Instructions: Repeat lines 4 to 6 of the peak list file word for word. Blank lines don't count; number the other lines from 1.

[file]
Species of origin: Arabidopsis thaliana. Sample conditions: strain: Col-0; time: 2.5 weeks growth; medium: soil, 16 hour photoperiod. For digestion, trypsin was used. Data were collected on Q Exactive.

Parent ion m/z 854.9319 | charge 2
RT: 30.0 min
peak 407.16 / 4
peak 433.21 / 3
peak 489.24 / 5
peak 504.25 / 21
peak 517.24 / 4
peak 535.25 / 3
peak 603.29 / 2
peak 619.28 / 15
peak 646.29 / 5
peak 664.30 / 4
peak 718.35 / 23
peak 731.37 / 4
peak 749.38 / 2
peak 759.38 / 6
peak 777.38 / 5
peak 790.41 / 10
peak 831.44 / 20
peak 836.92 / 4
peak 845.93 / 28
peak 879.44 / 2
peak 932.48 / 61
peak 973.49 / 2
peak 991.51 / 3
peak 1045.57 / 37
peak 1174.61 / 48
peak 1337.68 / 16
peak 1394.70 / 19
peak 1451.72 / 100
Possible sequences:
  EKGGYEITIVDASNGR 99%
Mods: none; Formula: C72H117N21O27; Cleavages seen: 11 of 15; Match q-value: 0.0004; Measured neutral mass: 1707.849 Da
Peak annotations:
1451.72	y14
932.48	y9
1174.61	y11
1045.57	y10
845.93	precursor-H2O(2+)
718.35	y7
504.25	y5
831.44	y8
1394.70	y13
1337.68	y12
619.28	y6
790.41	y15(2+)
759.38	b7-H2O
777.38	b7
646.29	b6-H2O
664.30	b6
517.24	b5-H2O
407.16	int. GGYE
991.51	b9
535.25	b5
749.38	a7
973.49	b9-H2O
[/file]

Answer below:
peak 407.16 / 4
peak 433.21 / 3
peak 489.24 / 5